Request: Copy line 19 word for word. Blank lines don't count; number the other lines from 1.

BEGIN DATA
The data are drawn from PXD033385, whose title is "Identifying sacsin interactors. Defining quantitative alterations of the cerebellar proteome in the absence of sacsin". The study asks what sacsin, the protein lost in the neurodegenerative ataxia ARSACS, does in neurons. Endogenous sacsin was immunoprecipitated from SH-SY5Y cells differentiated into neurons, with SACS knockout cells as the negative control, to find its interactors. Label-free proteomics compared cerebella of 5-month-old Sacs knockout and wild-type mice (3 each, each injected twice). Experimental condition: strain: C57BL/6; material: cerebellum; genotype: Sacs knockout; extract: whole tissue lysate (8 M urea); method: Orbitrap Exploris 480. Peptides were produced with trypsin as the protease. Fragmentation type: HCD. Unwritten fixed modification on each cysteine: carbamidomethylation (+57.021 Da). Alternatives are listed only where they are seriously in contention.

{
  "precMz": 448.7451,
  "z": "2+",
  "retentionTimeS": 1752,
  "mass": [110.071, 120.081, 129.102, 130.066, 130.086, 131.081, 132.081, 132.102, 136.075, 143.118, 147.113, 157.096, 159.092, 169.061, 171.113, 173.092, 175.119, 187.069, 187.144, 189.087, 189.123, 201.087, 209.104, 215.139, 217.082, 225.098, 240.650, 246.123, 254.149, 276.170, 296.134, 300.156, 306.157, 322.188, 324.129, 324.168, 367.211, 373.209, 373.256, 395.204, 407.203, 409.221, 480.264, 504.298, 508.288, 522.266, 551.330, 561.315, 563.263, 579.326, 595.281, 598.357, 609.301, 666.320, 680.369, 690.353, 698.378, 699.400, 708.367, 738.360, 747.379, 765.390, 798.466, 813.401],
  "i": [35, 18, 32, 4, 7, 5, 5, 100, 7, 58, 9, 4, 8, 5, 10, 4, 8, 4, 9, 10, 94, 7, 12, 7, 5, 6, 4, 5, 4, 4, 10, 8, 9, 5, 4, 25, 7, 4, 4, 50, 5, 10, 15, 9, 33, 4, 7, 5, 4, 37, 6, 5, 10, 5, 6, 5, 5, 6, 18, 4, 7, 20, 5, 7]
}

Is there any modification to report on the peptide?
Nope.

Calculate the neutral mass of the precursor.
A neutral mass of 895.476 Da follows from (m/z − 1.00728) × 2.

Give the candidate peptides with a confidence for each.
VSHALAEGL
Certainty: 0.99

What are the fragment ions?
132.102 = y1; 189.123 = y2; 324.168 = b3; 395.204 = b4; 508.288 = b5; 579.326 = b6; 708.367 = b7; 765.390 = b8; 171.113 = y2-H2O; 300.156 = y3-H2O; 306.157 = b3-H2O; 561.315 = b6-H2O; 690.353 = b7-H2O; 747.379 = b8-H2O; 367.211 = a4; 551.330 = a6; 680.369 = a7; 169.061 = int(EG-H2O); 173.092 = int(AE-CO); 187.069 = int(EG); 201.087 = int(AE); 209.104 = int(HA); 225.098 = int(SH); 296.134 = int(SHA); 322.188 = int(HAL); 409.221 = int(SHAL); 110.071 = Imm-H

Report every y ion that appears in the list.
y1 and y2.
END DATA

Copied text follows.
y1 and y2.